American Prospect web editor Gabriel Arana underwent nearly a college education’s worth (four years) of ex-gay therapy, as he writes in a story called “My So-Called Ex-Gay Life.”
So when Arana interviewed 79-year-old Robert Spitzer, a man esteemed in psychological-academic circles who gave some mainstream acceptance to the idea that ex-gay therapy could work with a 2001 study, he asked a lot of questions. It turns out Spitzer wants to retract that study, which is widely cited by all the major ex-gay organizations as the primary piece of objective evidence that ex-gay therapy works.
The funny thing about Spitzer is that he led the charge to declassify homosexuality as a psychological disorder back in 1973. This guy should be a legend hailed by the gay movement, not one abused by terrible ex-gay therapists like Marcus Bachmann.
Arana tells Queerty that Spitzer is “old as hell, and everyone was afraid he was going to die before he took [the study] back.” So, please, mark Spitzer’s words here, and take his retraction seriously as part of his legacy—he’ll be celebrating his 80st birthday next month.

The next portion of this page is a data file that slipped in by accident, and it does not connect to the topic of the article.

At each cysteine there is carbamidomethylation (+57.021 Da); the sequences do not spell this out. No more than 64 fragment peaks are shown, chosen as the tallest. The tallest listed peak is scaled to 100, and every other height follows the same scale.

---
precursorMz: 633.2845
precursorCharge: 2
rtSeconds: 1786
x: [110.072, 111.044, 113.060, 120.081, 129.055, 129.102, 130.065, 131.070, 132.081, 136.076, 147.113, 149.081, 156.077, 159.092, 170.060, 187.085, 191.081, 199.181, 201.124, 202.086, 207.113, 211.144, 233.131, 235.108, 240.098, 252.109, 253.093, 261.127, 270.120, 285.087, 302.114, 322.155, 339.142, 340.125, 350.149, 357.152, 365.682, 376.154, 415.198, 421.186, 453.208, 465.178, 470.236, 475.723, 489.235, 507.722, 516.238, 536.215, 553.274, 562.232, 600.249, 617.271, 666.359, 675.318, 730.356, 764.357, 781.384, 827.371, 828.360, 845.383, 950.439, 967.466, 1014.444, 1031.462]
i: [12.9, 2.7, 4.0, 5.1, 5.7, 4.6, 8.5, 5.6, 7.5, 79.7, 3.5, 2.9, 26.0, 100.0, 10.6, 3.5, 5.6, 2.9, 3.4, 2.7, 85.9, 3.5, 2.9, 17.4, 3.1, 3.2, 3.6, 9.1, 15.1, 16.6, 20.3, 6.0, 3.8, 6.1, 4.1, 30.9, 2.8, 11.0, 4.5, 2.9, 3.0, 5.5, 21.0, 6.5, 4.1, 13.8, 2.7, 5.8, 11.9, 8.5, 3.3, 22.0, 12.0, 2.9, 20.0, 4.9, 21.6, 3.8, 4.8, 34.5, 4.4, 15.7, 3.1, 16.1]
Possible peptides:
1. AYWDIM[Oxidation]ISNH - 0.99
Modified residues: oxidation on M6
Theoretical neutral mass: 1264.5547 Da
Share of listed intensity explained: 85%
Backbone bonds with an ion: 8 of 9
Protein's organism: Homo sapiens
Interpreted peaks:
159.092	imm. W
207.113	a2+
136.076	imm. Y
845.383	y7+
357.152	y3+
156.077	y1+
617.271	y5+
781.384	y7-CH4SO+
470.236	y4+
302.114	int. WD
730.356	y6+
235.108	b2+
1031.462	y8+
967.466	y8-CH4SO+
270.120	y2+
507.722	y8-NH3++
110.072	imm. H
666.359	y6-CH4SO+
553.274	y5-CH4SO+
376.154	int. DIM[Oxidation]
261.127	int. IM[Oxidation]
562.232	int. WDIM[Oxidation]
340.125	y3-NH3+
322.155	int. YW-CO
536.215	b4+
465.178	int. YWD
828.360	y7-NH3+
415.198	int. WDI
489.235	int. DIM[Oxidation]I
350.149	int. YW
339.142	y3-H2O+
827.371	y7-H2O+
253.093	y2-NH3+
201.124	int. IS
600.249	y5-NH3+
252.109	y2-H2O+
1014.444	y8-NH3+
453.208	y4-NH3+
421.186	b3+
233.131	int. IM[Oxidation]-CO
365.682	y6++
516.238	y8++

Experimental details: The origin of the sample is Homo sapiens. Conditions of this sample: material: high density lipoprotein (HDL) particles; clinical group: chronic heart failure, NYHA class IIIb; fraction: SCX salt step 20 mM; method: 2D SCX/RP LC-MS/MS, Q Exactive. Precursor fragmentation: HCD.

Spitzer was drawn to the topic of ex-gay therapy because it was controversial—“I was always attracted to controversy”—but was troubled by how the study was received. He did not want to suggest that gay people should pursue ex-gay therapy. His goal was to determine whether the counterfactual—the claim that no one had ever changed his or her sexual orientation through therapy—was true.
I asked about the criticisms leveled at him. “In retrospect, I have to admit I think the critiques are largely correct,” he said. “The findings can be considered evidence for what those who have undergone ex-gay therapy say about it, but nothing more.” He said he spoke with the editor of the Archives of Sexual Behavior about writing a retraction, but the editor declined. (Repeated attempts to contact the journal went unanswered.) …
Spitzer was growing tired and asked how many more questions I had. Nothing, I responded, unless you have something to add.
He did. Would I print a retraction of his 2001 study, “so I don’t have to worry about it anymore”?
Of course, Arana agreed to do so. The full article is very much worth reading. Check it out online or pick up a copy of the American Prospect when you can.